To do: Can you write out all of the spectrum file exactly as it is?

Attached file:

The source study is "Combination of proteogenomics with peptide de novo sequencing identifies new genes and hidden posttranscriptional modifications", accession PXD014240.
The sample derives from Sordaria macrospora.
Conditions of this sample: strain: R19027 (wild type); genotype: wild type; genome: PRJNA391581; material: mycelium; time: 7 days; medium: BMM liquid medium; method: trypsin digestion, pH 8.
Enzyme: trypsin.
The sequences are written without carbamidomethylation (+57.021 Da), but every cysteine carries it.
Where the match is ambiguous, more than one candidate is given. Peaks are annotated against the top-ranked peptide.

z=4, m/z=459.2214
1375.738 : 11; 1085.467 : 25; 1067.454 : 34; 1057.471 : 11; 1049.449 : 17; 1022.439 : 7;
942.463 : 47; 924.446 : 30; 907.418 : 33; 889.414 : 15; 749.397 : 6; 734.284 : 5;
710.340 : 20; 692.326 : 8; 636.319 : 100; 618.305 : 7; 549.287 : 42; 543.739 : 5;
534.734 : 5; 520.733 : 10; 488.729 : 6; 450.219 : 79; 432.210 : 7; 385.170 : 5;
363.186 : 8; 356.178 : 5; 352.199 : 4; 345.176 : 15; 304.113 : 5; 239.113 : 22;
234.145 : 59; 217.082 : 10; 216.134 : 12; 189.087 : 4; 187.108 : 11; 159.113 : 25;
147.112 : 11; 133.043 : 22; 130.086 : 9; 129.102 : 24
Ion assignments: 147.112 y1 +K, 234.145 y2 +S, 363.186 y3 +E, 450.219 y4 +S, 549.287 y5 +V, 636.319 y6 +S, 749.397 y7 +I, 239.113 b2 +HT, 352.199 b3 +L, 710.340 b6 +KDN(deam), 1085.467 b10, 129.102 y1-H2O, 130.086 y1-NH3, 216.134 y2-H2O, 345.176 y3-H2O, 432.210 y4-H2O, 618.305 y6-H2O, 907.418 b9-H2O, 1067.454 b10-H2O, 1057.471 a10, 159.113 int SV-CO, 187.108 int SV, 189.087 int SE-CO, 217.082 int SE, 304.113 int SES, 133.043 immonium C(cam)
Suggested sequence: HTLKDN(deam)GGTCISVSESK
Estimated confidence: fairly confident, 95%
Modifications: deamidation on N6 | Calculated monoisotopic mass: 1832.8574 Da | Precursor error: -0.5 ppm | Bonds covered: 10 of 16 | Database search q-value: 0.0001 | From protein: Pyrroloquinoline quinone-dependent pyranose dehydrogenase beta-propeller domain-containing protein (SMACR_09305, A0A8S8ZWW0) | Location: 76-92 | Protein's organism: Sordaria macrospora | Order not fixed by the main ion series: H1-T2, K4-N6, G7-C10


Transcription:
The source study is "Combination of proteogenomics with peptide de novo sequencing identifies new genes and hidden posttranscriptional modifications", accession PXD014240.
The sample derives from Sordaria macrospora.
Conditions of this sample: strain: R19027 (wild type); genotype: wild type; genome: PRJNA391581; material: mycelium; time: 7 days; medium: BMM liquid medium; method: trypsin digestion, pH 8.
Enzyme: trypsin.
The sequences are written without carbamidomethylation (+57.021 Da), but every cysteine carries it.
Where the match is ambiguous, more than one candidate is given. Peaks are annotated against the top-ranked peptide.

z=4, m/z=459.2214
1375.738 : 11; 1085.467 : 25; 1067.454 : 34; 1057.471 : 11; 1049.449 : 17; 1022.439 : 7;
942.463 : 47; 924.446 : 30; 907.418 : 33; 889.414 : 15; 749.397 : 6; 734.284 : 5;
710.340 : 20; 692.326 : 8; 636.319 : 100; 618.305 : 7; 549.287 : 42; 543.739 : 5;
534.734 : 5; 520.733 : 10; 488.729 : 6; 450.219 : 79; 432.210 : 7; 385.170 : 5;
363.186 : 8; 356.178 : 5; 352.199 : 4; 345.176 : 15; 304.113 : 5; 239.113 : 22;
234.145 : 59; 217.082 : 10; 216.134 : 12; 189.087 : 4; 187.108 : 11; 159.113 : 25;
147.112 : 11; 133.043 : 22; 130.086 : 9; 129.102 : 24
Ion assignments: 147.112 y1 +K, 234.145 y2 +S, 363.186 y3 +E, 450.219 y4 +S, 549.287 y5 +V, 636.319 y6 +S, 749.397 y7 +I, 239.113 b2 +HT, 352.199 b3 +L, 710.340 b6 +KDN(deam), 1085.467 b10, 129.102 y1-H2O, 130.086 y1-NH3, 216.134 y2-H2O, 345.176 y3-H2O, 432.210 y4-H2O, 618.305 y6-H2O, 907.418 b9-H2O, 1067.454 b10-H2O, 1057.471 a10, 159.113 int SV-CO, 187.108 int SV, 189.087 int SE-CO, 217.082 int SE, 304.113 int SES, 133.043 immonium C(cam)
Suggested sequence: HTLKDN(deam)GGTCISVSESK
Estimated confidence: fairly confident, 95%
Modifications: deamidation on N6 | Calculated monoisotopic mass: 1832.8574 Da | Precursor error: -0.5 ppm | Bonds covered: 10 of 16 | Database search q-value: 0.0001 | From protein: Pyrroloquinoline quinone-dependent pyranose dehydrogenase beta-propeller domain-containing protein (SMACR_09305, A0A8S8ZWW0) | Location: 76-92 | Protein's organism: Sordaria macrospora | Order not fixed by the main ion series: H1-T2, K4-N6, G7-C10